For the next fifteen years after graduation from YLS in 1864
Louie was at home with her parents. During that period she
learned a great deal about fruit ranching, hybridizing, and
flowers, and she continued her study of the piano.
Louie first met John Muir on September 15, 1874 at the home
of Dr. and Mrs. Carr in Oakland. That same year Dr.
Strentzel was organizing the Alhambra Grange, an association
of local farmers. In 1876 he built Granger's Wharf and
warehouses into the Carquinez Straight portion of the
Sacramento River off the Martinez shore. Music was a
central theme at the semi-monthly Grange meetings on the
first and third Saturdays at 2 pm in the Hall, and Louie
played from the Grange song book at those meetings and for
her father. One song he particularly liked was named "Hold
The Fort." The melody for that song was used in England by
the Transport Workers Union and known as "Storm the Fort, Ye
Knights of Labor," and by the labor unions in the Eastern US
in the 1800s.
On June 1, 1878, Louie played the piano for the Strentzel
family and John, and they all sang several Grange songs.
Muir commented to Mrs. Strentzel that they almost made a
Granger of him that day, and she recorded that in her diary.
But in 1882 Muir stated his opposition to the Grange.
Between 1875 and 1879 Mrs. Jeanne Carr was a frequent
visitor to the Strentzels. Mrs. Carr was the wife of one of
Muir's professors at the University of Wisconsin and the two
corresponded for several decades. She had for years been
trying to match up Louie and John, and in 1879 the pressure
became intense, with Mrs. Carr working over the two of them
separately. Eventually Muir gave in to her perseverance and
on June 17, 1879 they became engaged, the day before Muir's
first trip to Alaska. On a very stormy April 14, 1880, they
were married in the Strentzel's white house with white
Astrakan apple blossoms decorating the home. A copy of
their Marriage Certificate, signed by Dr. Dwinell and
witness Mrs. M.A. Hatch, survives. Dr. Dwinell was known to
both families: He founded the Sacramento Literary Institute
to which Muir lectured in 1876 and 1879; and he was a good
friend of Cyrus Mills who purchased the YLS from Miss Atkins
in 1865 and who later founded Mills College in Oakland.
Muir would have liked Dwinell because of his literary and
scientific interests -- he also founded the Agassiz
Institute in 1872 following a visit of Louie Agassiz to
The Muirs' daughter Wanda was born March 25, 1881, and
daughter Helen on January 23, 1886. Helen's room overlooked
the train track, tunnels, and trestle, on the side of Mt.
Wanda. She became fascinated with trains and plastered her
room with posters from the train companies, learned the
timetables, and watched for expected trains coming around
the mountain. Both girls accompanied their father on walks
in the nearby hills, and Muir named two of the peaks Mt.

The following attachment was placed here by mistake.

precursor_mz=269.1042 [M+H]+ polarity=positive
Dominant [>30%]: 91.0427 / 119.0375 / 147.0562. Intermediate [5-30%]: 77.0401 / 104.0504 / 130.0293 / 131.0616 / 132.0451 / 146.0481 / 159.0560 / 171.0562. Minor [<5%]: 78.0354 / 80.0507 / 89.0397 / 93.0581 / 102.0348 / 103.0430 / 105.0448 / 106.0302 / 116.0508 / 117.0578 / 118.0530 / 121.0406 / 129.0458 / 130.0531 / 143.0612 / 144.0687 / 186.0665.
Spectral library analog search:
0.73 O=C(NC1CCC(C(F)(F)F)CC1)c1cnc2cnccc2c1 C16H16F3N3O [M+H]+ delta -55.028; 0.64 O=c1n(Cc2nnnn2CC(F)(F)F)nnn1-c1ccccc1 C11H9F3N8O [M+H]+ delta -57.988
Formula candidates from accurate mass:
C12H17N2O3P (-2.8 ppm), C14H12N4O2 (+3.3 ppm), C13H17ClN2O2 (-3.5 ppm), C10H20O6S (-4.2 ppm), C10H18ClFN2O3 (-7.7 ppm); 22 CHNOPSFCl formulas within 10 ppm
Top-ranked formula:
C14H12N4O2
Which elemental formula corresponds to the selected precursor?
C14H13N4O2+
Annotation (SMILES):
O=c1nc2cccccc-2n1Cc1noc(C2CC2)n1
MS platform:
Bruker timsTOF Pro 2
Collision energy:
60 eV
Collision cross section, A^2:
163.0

Wanda and Mt. Helen.
Eventually the girls wanted music lessons. They were
interested in the violin, guitar, and piano and needed to
practice. Muir was distracted easily from bookmaking in the
upstairs Scribble Den and couldn't stand the sounds of
nearby practicing. Eventually he relegated the girls'
practicing to the soundproof brick room supporting the water
tank at the rear of the house. Later that became known
facetiously as the Music Room. Probably Louie couldn't play
the piano when he was working, and likely she did most of
her playing while he was gone. Also while Muir was gone,
Louie managed the fruit ranch very capably, handled the
finances and bookkeeping, and even sent checks to cover
Muir's hotel bills.
In 1884 Louie accompanied her husband to Yosemite Valley.
It was her first and only trip there and was a mistake from
the start. She mistook trout for catfish, didn't like
hiking about, and saw bears behind every tree. Muir also
grumbled about the cost of transporting her several trunks
At the end of the '80s when Muir had been home quite a bit
of the time, his literary output vanished, and so did his
enthusiasm for most everything else. He needed more time in
the mountains, away from civilization. Louie recognized
this and unselfishly encouraged him to follow his heart.
Among her letters which encouraged John back to the
mountains is the one from August 9, 1888 letter which he
received in Seattle just after a climb of Mt. Rainier:
"Dear John, A ranch that needs and takes the sacrifice of a
noble life, or work, ought to be flung away beyond all
reach... The Alaska book and the Yosemite book, dear John,
must be written, and you need to be your own self, well and
strong to make them worthy of you. Ever your wife, Louie."
Soon Louie began to sell off the ranch property to lessen
Louie Muir died on August 6, 1905 and is buried with John,
her parents, a brother, a sister and Uncle Henry in the
Strentzel/Muir cemetery about a mile from the National